Fibre-Cement Cladding Explained

Discover a versatile alternative to timber or PVCu external finishes
Chris Bates, Editor of Build It magazine
by Chris Batesmith
4th April 2019

Fibre-cement cladding is a manmade product suitable for exterior wall and roof finishes. It’s durable, easy to work with and available in a wide range of colours and styles to suit traditional and modern home designs. Its versatility means it can be used for a variety of projects – and it’s equally as suitable for new builds as it is for updating existing properties.

Originally developed as a low-maintenance alternative to timber cladding, it’s now also widely used as a budget-friendly substitute for slate – not to mention as an interesting modern material in its own right.

What is fibre-cement cladding?

Fibre-cement cladding is created by mixing cellulose, fillers and fibres with water – before cement is added to form wet sheets.

The sheets are rolled and pressed to extract excess moisture. The mixture remains pliable for a short time after it’s formed, so it can be shaped into anything from small tiles through to planks and large-format panels.

The finished product can be either through-coloured or painted to achieve a specific aesthetic.

The key advantage is that it can help to reduce the risk of visible scratches, scuffs and chips developing over time.

Small timber frame home with stylish interior

For this project, the homeowners were keen to create a contemporary home in keeping with the local vernacular of black wooden barns and houses that’s prevalent in this part of Essex. However, the annexe’s proximity to the boundary wall meant that fire regulations came into play – and a timber finish wasn’t permitted.

Instead, they opted for smooth fibre-cement cladding. This is laid on battens and counter battens, creating a rain screen, with a breather membrane on the face of the timber frame to create a void for air circulation and for services to run.

The aluminium gutters are also concealed within this cavity, helping to maintain a clean, uncluttered aesthetic. Black fibre-cement slate was used for the roof to complement the cladding, while the gables are trimmed with bright yellow-coated aluminium channels. These define the edges of the facades and are echoed in the frame colour for the glazed doors that lead out onto the deck.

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Maintenance is very low as it won’t need re-painting. The downside is that you’ll be relatively limited in terms of palettes and textures.

Alternatively, the standard grey sheets can be painted or stained (usually in the factory) with a variety of colours and effects – even down to incorporating realistic woodgrain patterns or riven finishes that mimic natural slate.

Whichever option you choose, the units will be given a strong water-based or acrylic topcoat to improve weather resistance.

Fibre-cement cladding has a very low water absorption rate, is frost-proof and fire-resistant, and – thanks to the cement binder – won’t rust or rot. Upkeep is simple, too, involving little more than an annual wash down with mildly soapy water.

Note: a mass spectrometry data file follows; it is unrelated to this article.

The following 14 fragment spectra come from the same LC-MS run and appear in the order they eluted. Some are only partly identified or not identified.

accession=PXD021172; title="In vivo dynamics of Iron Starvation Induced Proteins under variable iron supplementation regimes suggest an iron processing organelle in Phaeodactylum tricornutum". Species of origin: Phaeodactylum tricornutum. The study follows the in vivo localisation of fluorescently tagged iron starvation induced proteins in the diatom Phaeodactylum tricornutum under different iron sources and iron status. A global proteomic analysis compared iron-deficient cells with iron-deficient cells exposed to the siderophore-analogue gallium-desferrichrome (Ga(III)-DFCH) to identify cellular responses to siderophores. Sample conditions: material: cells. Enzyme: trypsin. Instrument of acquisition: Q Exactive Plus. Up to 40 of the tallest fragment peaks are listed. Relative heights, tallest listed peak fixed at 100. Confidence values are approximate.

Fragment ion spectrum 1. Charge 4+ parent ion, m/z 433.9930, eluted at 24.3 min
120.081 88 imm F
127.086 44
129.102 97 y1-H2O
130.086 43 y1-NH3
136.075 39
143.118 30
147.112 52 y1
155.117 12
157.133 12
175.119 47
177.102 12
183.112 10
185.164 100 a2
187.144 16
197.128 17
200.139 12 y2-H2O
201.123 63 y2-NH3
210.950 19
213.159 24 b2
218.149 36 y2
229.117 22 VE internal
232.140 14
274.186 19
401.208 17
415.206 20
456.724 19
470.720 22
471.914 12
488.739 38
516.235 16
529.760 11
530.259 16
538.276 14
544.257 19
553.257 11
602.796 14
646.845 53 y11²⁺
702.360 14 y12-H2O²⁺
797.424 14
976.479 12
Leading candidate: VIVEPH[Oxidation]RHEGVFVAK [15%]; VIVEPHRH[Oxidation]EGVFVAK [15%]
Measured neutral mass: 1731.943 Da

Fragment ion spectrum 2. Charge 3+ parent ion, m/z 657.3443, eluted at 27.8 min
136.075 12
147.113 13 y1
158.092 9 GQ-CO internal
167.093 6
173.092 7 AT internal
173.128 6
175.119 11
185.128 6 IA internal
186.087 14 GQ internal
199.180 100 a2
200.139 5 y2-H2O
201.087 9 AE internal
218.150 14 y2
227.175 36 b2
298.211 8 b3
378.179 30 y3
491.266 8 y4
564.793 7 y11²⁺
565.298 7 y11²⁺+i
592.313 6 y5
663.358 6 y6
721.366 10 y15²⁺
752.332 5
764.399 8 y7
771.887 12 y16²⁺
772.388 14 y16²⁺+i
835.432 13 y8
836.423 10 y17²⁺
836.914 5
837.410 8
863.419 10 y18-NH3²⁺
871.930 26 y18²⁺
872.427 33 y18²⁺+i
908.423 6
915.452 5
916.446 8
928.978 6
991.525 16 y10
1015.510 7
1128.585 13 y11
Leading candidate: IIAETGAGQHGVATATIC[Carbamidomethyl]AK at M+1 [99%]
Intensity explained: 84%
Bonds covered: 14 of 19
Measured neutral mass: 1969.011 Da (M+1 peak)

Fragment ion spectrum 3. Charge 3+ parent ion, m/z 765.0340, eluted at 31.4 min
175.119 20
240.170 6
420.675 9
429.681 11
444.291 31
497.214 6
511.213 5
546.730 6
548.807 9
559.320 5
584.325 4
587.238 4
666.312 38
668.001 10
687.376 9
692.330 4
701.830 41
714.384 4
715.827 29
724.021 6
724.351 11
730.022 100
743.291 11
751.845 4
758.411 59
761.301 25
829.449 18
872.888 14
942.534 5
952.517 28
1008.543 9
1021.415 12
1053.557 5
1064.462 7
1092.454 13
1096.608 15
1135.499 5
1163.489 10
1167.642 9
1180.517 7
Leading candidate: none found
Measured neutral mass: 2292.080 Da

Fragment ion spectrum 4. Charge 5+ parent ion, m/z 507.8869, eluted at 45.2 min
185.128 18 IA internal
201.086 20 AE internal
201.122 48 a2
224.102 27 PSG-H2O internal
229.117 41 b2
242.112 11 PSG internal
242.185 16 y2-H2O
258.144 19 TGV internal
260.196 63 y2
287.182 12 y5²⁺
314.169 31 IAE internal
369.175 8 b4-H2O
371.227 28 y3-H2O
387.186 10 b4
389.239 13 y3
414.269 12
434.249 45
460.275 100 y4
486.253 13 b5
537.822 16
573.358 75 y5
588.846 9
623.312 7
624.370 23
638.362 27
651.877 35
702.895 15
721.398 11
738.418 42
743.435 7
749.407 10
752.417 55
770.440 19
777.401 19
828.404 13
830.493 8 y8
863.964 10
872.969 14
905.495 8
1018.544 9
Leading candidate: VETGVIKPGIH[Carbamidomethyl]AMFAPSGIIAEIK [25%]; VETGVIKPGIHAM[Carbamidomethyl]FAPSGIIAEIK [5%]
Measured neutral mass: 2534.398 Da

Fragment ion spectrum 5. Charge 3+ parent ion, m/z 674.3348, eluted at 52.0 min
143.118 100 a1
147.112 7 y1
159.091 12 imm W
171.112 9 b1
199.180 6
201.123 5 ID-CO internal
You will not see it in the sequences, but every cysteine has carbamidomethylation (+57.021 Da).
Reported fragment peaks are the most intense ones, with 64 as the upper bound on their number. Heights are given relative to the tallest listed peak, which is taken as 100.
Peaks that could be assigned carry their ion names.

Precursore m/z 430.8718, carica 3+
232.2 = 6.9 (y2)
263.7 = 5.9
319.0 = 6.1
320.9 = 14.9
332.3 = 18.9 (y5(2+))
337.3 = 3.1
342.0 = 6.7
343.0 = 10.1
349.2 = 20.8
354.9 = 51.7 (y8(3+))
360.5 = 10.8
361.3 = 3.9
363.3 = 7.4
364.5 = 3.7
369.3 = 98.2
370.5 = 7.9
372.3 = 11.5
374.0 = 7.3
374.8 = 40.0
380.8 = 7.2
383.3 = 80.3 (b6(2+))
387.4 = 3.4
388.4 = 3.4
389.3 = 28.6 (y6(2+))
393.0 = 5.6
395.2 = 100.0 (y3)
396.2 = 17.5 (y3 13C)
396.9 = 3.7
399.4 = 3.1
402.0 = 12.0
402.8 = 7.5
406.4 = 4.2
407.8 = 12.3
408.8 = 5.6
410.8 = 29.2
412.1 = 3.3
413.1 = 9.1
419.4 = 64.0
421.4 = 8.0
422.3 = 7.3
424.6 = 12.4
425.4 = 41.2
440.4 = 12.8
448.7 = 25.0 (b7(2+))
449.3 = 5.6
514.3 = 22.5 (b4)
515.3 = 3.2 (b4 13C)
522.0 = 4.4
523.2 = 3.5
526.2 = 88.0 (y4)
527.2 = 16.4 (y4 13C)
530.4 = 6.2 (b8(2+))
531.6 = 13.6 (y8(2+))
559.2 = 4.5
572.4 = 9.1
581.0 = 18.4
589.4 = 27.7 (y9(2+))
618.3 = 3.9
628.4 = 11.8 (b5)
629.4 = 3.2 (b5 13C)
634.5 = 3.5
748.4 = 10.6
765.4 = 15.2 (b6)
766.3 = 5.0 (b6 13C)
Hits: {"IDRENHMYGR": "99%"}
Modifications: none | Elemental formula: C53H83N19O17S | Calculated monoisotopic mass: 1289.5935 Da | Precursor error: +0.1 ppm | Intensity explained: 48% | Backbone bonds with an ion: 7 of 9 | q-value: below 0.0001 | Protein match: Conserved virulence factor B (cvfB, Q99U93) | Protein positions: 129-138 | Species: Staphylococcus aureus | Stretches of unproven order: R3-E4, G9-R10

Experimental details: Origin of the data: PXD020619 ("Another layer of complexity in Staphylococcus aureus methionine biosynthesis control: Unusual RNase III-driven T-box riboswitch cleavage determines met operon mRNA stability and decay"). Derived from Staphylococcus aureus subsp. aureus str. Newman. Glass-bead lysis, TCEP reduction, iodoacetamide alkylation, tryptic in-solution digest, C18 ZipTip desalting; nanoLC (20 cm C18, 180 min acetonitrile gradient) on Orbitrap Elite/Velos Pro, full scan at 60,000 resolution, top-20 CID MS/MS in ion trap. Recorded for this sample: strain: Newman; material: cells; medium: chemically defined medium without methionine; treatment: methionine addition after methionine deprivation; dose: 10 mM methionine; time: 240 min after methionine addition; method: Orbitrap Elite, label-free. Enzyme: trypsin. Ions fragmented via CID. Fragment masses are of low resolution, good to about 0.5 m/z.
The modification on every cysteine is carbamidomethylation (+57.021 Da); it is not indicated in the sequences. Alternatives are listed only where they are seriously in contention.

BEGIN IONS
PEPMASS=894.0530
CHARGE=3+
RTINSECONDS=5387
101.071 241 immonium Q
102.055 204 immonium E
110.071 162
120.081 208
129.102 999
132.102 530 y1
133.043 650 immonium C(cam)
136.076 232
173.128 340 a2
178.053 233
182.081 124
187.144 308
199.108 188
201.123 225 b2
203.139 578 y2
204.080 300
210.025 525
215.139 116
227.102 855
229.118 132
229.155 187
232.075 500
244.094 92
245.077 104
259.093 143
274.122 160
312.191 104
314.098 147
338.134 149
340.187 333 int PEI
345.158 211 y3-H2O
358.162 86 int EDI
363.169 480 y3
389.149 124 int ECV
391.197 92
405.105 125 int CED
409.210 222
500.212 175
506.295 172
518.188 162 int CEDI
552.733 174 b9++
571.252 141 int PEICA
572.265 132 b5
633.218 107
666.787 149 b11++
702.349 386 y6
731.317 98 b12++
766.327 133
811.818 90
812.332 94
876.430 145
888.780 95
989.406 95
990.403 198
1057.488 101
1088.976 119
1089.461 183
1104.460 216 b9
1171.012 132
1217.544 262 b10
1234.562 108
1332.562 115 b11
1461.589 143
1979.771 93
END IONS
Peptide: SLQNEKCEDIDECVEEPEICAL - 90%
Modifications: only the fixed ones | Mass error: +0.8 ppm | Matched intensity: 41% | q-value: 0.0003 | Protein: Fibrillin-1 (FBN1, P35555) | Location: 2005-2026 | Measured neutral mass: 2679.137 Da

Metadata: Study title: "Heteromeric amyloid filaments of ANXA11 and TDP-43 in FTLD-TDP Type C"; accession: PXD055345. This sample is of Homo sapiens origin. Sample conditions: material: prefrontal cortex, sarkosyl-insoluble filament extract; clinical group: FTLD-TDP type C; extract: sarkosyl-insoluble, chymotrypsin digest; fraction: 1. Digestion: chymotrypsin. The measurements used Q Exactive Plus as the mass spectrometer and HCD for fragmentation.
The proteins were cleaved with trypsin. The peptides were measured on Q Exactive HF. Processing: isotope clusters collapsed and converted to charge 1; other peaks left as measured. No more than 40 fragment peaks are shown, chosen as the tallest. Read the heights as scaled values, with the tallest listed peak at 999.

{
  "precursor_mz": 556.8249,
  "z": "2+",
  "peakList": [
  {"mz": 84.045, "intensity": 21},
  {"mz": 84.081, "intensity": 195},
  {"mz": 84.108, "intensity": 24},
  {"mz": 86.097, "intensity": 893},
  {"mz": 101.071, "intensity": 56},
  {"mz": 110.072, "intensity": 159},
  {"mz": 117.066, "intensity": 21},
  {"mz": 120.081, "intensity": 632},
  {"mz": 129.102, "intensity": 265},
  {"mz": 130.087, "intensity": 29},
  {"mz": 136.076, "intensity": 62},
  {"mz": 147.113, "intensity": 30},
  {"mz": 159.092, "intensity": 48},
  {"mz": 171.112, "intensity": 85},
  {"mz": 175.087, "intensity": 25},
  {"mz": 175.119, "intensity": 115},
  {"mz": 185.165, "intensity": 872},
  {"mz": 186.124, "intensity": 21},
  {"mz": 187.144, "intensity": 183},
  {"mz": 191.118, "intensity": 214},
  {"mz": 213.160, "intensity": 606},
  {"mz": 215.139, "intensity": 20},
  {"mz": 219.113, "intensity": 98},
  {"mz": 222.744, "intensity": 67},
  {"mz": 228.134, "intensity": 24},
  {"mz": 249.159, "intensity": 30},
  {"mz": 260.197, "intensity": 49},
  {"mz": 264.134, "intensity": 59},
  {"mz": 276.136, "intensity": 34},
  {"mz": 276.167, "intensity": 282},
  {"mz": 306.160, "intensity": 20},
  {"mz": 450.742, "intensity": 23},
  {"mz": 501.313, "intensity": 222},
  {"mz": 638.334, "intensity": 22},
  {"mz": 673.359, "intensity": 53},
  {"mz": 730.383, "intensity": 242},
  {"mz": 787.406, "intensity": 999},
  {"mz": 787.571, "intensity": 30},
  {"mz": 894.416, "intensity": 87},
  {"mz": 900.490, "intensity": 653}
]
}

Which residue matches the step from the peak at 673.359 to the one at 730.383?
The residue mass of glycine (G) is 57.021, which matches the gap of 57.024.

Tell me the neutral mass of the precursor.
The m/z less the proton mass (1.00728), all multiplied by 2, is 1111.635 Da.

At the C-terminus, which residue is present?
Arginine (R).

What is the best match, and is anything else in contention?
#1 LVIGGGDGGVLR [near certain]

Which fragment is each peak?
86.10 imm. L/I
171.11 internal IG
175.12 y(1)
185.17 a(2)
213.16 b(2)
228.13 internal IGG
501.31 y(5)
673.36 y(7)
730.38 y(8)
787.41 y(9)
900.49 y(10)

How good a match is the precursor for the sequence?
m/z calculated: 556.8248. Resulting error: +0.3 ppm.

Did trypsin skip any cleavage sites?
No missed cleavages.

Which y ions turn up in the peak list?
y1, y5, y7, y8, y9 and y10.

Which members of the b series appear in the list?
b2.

While it’s heavier than timber or PVCu, fibre-cement is nevertheless at the lighter end of the cladding spectrum. This means it is quick and simple for experienced contractors to fit (although do bear in mind that large panel types will need two people to lift).

How is fibre-cement cladding fixed?

With weatherboard styles, the traditional option is to nail or screw the planks onto a network of vertical battens.

These fixing points should be located at appropriate centres according to the manufacturer’s instructions. The boards should overlap at the horizontal joins to encourage water run-off.

Typically, the substrate – which can be anything from masonry to timber frame – will be sheathed with a membrane, with the battens fitted on top. Their section size should be at least 20mm to allow for consistent air movement behind the cladding.

Read more: How to clad a timber frame home

A special ventilation grill is fitted at the underside to prevent rodents getting in behind the boards, while a cap at the top inhibits rainwater ingress.

Some suppliers provide their boards pre-cut to size to ensure quality control when sealing exposed edges. They can also be cut on site using a circular saw or proprietary tool (such as James Hardie’s dust-reducing guillotine). This job is best left to a professional.

Installation is similar for slate-effect fibre-cement tiles, which will require both battens and counter battens. The tiles can be fixed in a traditional staggered pattern, overlap in a broken bond or fitted as large-format panels.

They’re usually nailed, but hook fixings are also possible and oversized units can be screwed into place. Marley Eternit’s products are suitable for vertical walling as well as roofs with pitches down to 15°.

The alternative is to use a secret-fix system. This is popular for panellised fibre-cement claddings as it can help to underpin a contemporary aesthetic.

One example is Cembrit’s Flow, an aluminium backing framework that allows for flush facades with no visible screws. Special grooves lock the boards or panels in place. The system is surprisingly flexible – you can cut units to size on site and adjust the groove spacing to match.

Fibre-cement cladding costs

Fibre-cement cladding offers a low-maintenance exterior finish at a similar price point to mid-range timber products. Expect to pay from £25 per m2 on a supply-only basis, up to around £50-£60 per m2 fully installed.

High quality versions will come with 10-year warranties covering basic defects, such as cracking and peeling. You can expect a typical lifespan of at least 40 years (Building Research Establishment tests show fibre-cement slates can last for 60+ years).

Main Image: Fibre-cement cladding from James Hardie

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